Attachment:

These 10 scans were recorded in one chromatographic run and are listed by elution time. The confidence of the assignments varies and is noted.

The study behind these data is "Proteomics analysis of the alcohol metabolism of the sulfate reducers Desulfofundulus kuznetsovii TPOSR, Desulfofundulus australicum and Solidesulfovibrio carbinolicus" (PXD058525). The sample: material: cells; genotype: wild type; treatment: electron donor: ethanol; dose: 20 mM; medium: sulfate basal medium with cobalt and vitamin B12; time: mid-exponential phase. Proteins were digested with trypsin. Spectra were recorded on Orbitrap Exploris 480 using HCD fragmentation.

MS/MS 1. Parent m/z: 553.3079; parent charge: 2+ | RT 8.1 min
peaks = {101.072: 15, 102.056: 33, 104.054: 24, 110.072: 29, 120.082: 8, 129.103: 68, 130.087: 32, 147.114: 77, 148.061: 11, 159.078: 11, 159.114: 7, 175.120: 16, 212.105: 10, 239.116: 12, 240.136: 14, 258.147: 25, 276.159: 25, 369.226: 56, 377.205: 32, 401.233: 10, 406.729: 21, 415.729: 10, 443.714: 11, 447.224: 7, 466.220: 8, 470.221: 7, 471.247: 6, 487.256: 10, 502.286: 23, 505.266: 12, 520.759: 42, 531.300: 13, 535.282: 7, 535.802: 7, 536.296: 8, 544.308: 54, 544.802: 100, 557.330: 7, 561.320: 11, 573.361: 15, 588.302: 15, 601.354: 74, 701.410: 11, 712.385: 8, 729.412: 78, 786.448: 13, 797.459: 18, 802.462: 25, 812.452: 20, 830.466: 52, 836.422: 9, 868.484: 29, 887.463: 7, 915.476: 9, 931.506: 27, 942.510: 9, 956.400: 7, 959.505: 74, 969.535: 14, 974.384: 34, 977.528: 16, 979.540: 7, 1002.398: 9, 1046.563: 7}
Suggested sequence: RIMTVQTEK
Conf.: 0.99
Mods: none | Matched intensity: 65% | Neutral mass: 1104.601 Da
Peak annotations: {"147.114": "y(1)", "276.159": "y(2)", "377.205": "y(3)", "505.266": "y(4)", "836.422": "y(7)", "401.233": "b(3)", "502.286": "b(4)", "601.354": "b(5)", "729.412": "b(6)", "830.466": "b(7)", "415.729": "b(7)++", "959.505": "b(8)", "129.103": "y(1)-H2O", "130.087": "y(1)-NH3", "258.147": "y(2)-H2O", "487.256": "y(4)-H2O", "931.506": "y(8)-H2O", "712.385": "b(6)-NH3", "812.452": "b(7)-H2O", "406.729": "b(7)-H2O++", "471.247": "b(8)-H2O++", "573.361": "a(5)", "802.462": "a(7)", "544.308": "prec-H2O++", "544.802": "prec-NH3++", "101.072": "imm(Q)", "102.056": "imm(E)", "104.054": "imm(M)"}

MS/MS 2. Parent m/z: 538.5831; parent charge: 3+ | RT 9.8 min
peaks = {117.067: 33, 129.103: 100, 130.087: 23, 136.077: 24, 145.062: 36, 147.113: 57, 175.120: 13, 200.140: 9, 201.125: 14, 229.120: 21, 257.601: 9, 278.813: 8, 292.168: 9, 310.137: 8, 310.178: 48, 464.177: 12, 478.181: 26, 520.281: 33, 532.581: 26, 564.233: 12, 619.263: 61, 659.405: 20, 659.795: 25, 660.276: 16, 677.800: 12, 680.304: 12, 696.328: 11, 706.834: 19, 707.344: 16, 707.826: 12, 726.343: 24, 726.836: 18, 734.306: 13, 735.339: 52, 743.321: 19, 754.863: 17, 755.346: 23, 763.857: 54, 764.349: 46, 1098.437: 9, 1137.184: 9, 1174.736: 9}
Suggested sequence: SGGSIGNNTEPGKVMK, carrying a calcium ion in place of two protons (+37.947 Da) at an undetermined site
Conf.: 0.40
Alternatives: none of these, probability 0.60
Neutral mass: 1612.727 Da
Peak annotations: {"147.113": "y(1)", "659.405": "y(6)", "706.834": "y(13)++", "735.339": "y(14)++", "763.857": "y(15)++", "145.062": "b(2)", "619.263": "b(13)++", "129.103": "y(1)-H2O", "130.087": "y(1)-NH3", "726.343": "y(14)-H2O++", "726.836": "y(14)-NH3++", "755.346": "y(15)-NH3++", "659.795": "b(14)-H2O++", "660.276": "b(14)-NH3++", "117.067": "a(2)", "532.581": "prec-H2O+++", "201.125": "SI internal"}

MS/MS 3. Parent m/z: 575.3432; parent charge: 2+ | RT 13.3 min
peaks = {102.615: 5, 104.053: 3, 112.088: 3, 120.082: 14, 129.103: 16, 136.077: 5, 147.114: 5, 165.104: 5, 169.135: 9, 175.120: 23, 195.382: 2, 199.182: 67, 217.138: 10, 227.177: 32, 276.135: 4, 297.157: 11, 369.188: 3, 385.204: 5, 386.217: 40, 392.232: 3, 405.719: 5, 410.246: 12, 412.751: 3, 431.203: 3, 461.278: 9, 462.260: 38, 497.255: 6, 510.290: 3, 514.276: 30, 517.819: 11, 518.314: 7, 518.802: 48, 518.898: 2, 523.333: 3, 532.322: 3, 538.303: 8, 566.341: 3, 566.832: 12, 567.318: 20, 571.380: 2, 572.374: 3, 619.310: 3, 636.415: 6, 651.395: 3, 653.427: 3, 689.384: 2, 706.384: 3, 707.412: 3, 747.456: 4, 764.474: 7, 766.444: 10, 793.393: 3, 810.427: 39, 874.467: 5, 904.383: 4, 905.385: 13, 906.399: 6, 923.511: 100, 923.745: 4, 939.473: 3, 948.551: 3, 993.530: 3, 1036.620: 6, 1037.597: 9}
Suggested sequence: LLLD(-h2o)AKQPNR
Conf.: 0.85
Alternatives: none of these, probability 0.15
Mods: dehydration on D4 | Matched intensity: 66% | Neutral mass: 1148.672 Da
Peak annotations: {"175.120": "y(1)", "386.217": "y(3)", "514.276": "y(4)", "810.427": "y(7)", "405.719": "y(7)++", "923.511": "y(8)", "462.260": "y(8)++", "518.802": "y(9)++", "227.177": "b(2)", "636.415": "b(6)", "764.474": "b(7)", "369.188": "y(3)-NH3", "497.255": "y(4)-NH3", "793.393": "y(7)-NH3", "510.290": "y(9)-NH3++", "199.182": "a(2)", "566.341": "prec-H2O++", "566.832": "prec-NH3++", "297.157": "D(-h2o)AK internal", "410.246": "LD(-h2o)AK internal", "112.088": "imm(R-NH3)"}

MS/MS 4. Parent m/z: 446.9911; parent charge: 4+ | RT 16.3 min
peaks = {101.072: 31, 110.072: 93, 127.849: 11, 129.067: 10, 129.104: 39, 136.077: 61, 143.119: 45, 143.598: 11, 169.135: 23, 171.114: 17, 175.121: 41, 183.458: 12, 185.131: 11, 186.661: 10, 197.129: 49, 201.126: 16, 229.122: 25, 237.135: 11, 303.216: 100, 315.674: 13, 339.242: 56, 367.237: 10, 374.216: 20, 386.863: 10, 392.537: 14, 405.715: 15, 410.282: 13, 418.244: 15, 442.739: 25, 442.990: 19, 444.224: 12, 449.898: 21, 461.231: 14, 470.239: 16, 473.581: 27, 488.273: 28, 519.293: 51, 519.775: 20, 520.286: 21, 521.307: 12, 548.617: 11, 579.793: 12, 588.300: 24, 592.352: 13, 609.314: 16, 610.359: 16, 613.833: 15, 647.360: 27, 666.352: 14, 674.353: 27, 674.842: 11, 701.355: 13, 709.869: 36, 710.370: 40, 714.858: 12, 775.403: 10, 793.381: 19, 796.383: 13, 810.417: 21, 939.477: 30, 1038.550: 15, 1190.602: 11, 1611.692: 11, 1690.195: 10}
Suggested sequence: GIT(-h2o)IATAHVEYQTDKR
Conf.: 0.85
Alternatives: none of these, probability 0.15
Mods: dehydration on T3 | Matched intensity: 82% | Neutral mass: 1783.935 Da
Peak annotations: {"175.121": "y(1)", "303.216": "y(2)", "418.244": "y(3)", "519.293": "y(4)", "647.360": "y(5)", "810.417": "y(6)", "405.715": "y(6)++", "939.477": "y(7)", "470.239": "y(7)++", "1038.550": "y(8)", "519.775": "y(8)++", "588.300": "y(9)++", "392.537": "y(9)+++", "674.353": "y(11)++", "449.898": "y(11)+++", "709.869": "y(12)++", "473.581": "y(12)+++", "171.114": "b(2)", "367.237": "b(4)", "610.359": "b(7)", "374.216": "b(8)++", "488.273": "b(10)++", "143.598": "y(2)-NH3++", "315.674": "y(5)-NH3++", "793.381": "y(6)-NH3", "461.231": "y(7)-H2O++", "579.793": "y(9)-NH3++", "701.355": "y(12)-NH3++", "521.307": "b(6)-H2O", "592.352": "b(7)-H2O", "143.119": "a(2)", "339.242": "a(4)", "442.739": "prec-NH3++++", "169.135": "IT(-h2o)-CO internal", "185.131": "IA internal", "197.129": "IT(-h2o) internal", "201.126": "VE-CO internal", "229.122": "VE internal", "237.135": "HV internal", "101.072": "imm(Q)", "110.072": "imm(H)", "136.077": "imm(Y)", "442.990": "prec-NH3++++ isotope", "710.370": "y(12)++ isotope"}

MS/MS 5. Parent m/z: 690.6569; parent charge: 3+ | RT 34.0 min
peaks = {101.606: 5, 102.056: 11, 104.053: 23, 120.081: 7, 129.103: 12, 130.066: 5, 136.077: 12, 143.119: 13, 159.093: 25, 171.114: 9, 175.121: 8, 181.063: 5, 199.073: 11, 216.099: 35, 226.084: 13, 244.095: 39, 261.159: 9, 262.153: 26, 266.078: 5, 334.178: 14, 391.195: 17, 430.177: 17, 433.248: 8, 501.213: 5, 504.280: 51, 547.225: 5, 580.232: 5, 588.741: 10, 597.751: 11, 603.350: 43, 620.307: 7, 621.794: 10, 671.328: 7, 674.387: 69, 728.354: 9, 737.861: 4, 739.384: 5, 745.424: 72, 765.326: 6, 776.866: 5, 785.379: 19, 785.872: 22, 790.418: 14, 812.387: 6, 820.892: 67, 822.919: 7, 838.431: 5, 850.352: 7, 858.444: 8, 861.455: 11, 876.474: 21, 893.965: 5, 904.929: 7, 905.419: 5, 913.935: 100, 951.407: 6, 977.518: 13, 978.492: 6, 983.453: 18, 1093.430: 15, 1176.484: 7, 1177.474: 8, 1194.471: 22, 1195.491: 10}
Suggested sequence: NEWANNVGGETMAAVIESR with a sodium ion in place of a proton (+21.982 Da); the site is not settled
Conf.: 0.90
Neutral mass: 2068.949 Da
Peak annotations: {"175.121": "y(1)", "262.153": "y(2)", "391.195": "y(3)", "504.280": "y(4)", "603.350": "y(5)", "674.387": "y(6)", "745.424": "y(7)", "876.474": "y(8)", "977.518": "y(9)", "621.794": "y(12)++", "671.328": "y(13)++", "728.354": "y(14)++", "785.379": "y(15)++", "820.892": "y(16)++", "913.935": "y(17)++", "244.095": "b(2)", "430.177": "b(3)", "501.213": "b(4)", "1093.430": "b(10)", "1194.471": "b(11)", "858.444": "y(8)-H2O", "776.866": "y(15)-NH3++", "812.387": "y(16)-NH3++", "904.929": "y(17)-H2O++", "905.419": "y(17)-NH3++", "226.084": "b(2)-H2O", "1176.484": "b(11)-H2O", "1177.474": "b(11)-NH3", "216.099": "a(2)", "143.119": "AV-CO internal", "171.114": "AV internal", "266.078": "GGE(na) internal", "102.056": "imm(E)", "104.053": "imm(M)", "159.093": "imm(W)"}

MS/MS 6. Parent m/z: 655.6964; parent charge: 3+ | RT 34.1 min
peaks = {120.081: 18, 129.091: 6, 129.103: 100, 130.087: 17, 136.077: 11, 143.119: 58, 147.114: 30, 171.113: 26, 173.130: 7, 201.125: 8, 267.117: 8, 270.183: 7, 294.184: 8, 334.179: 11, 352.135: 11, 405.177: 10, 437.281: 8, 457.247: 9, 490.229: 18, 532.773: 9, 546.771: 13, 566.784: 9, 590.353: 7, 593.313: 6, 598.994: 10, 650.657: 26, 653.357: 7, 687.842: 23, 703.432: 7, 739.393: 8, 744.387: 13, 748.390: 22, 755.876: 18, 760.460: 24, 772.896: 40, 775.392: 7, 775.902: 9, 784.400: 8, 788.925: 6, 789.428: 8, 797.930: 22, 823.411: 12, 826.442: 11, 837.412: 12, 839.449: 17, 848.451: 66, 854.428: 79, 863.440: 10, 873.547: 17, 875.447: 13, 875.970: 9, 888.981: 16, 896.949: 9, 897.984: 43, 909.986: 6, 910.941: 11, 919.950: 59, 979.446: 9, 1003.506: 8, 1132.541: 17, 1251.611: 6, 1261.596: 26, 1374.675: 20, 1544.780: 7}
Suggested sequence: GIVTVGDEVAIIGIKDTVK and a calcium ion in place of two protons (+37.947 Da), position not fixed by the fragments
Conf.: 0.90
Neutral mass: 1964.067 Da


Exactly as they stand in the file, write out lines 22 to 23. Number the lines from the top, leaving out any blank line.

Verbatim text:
Peak annotations: {"175.120": "y(1)", "386.217": "y(3)", "514.276": "y(4)", "810.427": "y(7)", "405.719": "y(7)++", "923.511": "y(8)", "462.260": "y(8)++", "518.802": "y(9)++", "227.177": "b(2)", "636.415": "b(6)", "764.474": "b(7)", "369.188": "y(3)-NH3", "497.255": "y(4)-NH3", "793.393": "y(7)-NH3", "510.290": "y(9)-NH3++", "199.182": "a(2)", "566.341": "prec-H2O++", "566.832": "prec-NH3++", "297.157": "D(-h2o)AK internal", "410.246": "LD(-h2o)AK internal", "112.088": "imm(R-NH3)"}

MS/MS 4. Parent m/z: 446.9911; parent charge: 4+ | RT 16.3 min